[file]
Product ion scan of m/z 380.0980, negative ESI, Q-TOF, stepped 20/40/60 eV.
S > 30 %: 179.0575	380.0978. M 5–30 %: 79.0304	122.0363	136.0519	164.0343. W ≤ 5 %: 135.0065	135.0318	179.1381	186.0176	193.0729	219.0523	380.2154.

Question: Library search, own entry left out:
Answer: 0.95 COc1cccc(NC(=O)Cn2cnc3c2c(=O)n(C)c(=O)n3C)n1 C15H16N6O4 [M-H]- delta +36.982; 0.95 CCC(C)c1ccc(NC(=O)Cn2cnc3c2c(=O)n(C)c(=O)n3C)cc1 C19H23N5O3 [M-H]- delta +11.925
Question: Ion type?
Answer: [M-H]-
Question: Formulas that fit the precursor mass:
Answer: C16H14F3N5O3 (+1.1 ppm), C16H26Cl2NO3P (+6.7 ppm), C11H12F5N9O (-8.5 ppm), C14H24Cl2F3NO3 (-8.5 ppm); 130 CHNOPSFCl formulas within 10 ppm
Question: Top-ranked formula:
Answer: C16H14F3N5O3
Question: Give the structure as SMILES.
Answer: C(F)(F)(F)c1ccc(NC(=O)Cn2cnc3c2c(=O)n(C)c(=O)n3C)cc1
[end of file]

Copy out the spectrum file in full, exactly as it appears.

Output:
Product ion scan of m/z 380.0980, negative ESI, Q-TOF, stepped 20/40/60 eV.
S > 30 %: 179.0575	380.0978. M 5–30 %: 79.0304	122.0363	136.0519	164.0343. W ≤ 5 %: 135.0065	135.0318	179.1381	186.0176	193.0729	219.0523	380.2154.

Question: Library search, own entry left out:
Answer: 0.95 COc1cccc(NC(=O)Cn2cnc3c2c(=O)n(C)c(=O)n3C)n1 C15H16N6O4 [M-H]- delta +36.982; 0.95 CCC(C)c1ccc(NC(=O)Cn2cnc3c2c(=O)n(C)c(=O)n3C)cc1 C19H23N5O3 [M-H]- delta +11.925
Question: Ion type?
Answer: [M-H]-
Question: Formulas that fit the precursor mass:
Answer: C16H14F3N5O3 (+1.1 ppm), C16H26Cl2NO3P (+6.7 ppm), C11H12F5N9O (-8.5 ppm), C14H24Cl2F3NO3 (-8.5 ppm); 130 CHNOPSFCl formulas within 10 ppm
Question: Top-ranked formula:
Answer: C16H14F3N5O3
Question: Give the structure as SMILES.
Answer: C(F)(F)(F)c1ccc(NC(=O)Cn2cnc3c2c(=O)n(C)c(=O)n3C)cc1